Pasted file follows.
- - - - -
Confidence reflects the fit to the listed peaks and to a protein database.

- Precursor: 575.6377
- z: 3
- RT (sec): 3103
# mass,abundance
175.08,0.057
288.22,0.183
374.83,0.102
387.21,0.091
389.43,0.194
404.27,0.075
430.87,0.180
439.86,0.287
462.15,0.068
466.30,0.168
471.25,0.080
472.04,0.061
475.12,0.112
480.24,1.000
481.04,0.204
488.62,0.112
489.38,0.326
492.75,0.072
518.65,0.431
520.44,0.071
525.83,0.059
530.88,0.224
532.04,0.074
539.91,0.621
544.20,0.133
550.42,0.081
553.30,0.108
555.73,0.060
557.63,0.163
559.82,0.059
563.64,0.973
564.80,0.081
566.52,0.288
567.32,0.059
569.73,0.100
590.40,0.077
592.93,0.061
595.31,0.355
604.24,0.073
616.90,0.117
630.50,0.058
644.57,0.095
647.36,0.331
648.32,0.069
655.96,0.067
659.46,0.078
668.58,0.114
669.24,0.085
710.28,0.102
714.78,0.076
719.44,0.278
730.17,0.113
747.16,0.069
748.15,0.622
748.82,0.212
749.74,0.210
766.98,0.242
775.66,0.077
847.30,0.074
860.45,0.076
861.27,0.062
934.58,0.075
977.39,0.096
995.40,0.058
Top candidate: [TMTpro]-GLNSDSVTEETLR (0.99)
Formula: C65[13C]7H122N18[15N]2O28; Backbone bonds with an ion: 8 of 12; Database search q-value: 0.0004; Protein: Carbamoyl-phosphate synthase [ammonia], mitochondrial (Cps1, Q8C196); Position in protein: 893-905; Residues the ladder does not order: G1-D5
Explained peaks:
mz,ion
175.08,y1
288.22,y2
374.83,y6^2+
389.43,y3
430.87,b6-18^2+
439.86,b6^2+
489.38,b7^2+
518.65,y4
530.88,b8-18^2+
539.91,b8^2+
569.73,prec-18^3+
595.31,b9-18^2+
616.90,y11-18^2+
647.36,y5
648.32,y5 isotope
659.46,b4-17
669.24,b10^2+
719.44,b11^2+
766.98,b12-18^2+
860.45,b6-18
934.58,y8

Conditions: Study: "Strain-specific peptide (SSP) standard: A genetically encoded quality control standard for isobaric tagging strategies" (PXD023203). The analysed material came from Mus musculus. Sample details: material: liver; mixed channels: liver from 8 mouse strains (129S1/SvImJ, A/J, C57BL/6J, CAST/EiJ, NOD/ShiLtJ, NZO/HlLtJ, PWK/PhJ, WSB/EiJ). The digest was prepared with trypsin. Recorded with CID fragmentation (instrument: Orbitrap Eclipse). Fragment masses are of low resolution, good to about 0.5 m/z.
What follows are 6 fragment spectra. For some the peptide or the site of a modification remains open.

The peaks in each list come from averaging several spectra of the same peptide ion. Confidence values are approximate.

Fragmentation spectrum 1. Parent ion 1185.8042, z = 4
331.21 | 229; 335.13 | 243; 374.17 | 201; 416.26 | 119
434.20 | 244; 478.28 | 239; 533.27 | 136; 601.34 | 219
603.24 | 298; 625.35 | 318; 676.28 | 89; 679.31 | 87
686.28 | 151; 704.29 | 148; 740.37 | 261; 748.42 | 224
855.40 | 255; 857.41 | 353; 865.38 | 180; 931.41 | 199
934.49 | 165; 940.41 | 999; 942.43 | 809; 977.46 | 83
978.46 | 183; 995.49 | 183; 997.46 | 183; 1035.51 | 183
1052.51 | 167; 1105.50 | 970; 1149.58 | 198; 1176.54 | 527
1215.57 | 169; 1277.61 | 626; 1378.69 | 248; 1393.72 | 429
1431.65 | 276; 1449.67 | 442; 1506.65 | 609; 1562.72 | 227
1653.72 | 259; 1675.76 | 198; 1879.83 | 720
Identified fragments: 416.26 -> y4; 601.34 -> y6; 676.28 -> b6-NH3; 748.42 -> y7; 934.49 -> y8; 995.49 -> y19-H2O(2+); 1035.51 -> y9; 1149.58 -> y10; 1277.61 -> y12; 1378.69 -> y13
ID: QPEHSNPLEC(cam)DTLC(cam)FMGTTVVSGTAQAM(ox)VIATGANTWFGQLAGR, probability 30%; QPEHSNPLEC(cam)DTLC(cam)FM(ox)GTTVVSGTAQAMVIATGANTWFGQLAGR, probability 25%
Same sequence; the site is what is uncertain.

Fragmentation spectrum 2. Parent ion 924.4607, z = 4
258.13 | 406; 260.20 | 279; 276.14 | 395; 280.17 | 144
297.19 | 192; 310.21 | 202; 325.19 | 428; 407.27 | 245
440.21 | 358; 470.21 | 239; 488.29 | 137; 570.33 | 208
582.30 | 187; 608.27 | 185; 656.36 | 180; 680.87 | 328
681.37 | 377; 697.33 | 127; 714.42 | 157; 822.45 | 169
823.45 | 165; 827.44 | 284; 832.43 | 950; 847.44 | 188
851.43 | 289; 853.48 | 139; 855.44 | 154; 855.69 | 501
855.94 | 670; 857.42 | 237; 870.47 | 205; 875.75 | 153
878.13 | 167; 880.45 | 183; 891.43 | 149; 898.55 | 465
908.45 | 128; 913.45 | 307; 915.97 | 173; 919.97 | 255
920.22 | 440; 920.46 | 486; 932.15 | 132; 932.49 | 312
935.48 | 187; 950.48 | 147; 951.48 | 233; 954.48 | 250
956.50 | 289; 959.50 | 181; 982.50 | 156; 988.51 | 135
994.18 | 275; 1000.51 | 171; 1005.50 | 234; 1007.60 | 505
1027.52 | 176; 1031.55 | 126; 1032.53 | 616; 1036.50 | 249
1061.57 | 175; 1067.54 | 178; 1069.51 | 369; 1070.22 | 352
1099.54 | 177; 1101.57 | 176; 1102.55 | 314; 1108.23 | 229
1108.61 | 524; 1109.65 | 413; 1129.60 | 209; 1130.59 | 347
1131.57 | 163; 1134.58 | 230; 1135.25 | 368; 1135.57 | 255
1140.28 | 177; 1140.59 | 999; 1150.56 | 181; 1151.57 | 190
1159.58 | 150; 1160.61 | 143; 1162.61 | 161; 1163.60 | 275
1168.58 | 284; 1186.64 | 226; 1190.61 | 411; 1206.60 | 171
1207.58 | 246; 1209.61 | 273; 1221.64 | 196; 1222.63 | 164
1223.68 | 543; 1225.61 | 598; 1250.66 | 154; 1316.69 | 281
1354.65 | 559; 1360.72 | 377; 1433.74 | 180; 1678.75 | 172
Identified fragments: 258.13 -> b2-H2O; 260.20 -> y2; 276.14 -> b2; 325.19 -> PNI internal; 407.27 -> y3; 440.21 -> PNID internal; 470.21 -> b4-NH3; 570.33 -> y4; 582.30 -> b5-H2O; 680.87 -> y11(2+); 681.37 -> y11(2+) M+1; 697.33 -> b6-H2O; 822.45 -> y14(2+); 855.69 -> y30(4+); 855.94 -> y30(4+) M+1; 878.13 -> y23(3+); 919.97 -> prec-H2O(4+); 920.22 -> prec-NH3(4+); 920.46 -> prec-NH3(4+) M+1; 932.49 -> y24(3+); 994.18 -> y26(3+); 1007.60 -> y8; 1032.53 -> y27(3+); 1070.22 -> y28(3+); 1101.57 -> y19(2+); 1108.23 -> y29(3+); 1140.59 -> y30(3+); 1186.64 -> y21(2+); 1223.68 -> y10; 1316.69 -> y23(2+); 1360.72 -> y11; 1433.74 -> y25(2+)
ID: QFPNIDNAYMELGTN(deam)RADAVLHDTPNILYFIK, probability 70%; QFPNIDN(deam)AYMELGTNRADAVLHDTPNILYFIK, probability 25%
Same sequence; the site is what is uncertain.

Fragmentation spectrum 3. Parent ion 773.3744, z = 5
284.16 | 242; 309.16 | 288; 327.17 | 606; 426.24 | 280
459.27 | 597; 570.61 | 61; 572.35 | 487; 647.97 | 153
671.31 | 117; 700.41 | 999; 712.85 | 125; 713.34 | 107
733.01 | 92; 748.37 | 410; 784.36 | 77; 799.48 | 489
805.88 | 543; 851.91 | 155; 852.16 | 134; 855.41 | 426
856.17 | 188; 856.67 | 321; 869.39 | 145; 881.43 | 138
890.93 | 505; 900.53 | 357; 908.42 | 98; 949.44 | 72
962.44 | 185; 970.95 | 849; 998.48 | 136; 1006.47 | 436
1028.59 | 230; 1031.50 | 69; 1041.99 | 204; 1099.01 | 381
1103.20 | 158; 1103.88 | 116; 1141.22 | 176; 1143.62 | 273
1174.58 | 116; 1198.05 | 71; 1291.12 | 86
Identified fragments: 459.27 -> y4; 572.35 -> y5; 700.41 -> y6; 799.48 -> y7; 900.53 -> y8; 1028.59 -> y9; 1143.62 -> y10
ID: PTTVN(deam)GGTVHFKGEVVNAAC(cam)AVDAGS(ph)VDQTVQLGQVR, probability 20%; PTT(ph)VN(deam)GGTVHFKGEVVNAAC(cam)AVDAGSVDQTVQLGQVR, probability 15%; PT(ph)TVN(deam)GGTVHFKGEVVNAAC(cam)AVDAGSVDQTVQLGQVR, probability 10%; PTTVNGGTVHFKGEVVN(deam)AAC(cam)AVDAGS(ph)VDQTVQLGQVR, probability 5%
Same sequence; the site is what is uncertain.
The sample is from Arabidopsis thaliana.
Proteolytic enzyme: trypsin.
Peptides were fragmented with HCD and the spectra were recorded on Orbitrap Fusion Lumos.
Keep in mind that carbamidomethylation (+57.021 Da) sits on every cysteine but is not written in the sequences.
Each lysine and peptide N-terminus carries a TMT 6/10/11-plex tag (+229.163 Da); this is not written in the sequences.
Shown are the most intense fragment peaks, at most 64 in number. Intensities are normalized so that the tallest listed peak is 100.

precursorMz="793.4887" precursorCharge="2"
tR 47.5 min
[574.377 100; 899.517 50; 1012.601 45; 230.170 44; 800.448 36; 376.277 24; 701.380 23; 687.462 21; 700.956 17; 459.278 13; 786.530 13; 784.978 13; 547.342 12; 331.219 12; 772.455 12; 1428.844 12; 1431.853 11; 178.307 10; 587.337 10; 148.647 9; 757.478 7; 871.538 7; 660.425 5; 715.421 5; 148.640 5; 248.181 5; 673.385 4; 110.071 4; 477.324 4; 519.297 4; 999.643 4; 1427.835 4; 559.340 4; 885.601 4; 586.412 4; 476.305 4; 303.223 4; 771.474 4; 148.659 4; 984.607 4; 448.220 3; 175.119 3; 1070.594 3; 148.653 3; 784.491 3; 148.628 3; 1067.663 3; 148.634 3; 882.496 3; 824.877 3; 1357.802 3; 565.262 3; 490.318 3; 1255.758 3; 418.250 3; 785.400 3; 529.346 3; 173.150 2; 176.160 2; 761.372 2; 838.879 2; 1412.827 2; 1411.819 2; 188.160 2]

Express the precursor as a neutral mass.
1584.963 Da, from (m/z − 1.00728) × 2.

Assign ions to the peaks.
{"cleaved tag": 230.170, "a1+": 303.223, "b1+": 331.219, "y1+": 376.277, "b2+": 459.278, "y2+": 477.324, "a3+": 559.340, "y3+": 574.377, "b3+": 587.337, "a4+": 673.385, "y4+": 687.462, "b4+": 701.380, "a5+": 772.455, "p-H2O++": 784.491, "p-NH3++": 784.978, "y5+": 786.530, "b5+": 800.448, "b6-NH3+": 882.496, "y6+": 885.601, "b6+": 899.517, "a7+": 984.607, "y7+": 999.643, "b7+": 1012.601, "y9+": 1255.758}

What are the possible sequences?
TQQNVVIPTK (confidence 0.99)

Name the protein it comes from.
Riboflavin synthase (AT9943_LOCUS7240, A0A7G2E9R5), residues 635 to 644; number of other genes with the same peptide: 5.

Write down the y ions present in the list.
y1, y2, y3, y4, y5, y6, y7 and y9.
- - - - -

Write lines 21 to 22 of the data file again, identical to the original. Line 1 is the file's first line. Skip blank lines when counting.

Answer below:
488.62,0.112
489.38,0.326